Dear Editor:

A half an hour before it was scheduled to begin; I heard that the Tamaqua School board was having a meeting. In this day of budget constraints, they were going to be discussing elementary school music education funding as of the topics.

As a parent of a junior in the band, as well as another child in college who is deep in study of music education and performance, I have an interest in the music program, but no real vested interest in the elementary school funding of music considering the age of my sons.

I have a lot of faith in the people we have elected for our board and don't make it a habit of attending. In fact it was the first time I actually have ... I came to vent.

First thing I noticed is that they have patience, sitting there listening to the rants of citizens and parents like me, all with our own sacred cows. I had no prepared statements and so just rambled on without really knowing if I made any sense or was concise at all. I felt it would be a good idea to put my thoughts in writing, mostly for my own benefit.

My sacred cow at this meeting was the fate of the elementary school music funding.

Recently, I read a report about the shortening attention span of we Americans. The fact that I can't remember where I read it proves the point. We are in an age of instant messaging, chat, text and e-mail. Our students, according to this study, have lost the ability to plan ahead any farther than a text that says something like "meet me in library in 5". We are at the point where sitting down with a book that takes an hour is torture. Since we can no longer plan ahead, we cannot even see ahead. This is where I believe students who are involved in early music education have a great educational advantage.

It has been well studied how music gives a head start in math structure skills as well as comprehension in other subjects. Learning how to read music, to me who can't, is the same as a foreign language, so I see a benefit there as well.

Music ed also gives a sense of structure as well as the ability to work toward a common goal with other students, all reaffirmed when they see their parents stand and cheer. It also lets them immediately hear the consequences of not following instructions, or following them poorly, usually with disastrous results.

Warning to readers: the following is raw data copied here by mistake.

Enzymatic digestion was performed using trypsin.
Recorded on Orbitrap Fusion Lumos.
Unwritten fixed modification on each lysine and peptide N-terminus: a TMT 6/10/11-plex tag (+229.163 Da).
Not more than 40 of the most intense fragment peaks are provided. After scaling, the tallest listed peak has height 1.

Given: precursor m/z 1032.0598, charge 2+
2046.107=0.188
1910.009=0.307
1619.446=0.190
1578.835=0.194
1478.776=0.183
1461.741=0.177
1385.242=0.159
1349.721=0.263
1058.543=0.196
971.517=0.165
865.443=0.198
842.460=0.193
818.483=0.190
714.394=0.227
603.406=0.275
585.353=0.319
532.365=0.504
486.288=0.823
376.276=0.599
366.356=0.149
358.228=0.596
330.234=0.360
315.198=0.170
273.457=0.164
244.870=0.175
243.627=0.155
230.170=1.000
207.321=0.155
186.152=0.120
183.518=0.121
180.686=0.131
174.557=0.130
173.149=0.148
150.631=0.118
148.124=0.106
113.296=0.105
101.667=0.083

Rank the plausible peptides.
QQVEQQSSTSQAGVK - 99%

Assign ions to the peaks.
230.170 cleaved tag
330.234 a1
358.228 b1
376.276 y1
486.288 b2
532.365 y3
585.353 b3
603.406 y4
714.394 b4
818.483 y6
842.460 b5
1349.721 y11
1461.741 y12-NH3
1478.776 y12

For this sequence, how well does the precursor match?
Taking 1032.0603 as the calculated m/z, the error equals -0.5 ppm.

To me, most importantly, it creates discipline that takes time to see results. It grows the attention span. It makes students more studious and industrious. As a result, I believe it brings up test scores, not just for the students involved, but as an average for the district in total.

Why I believe it must start in the elementary level is because of the time and discipline involved. The earlier a good habit is picked up, the longer through life it lasts. This is true with the study skills brought on by music study. The results are also much more immediate. They can be seen by students long before they enter the work force as adults.

If the music education were to wait until Junior High, I believe it would die on the vine. At that age, looking back 35 years, I remember being much more interested in learning how to pick up a girlfriend than in picking up a tuba. The good habits have to be instilled long before the pressures of adolescence.

I would like to thank the Tamaqua school board for giving me the opportunity to rant, but mostly I would like to thank Mr. Potlunas, Mr Beltz, Mr Buglio and the others who have instilled in my children the discipline I see that make me proud …

As I sit here, my son received a text saying that the elementary music program has survived. So once again, I salute the board.

David Miller

West Penn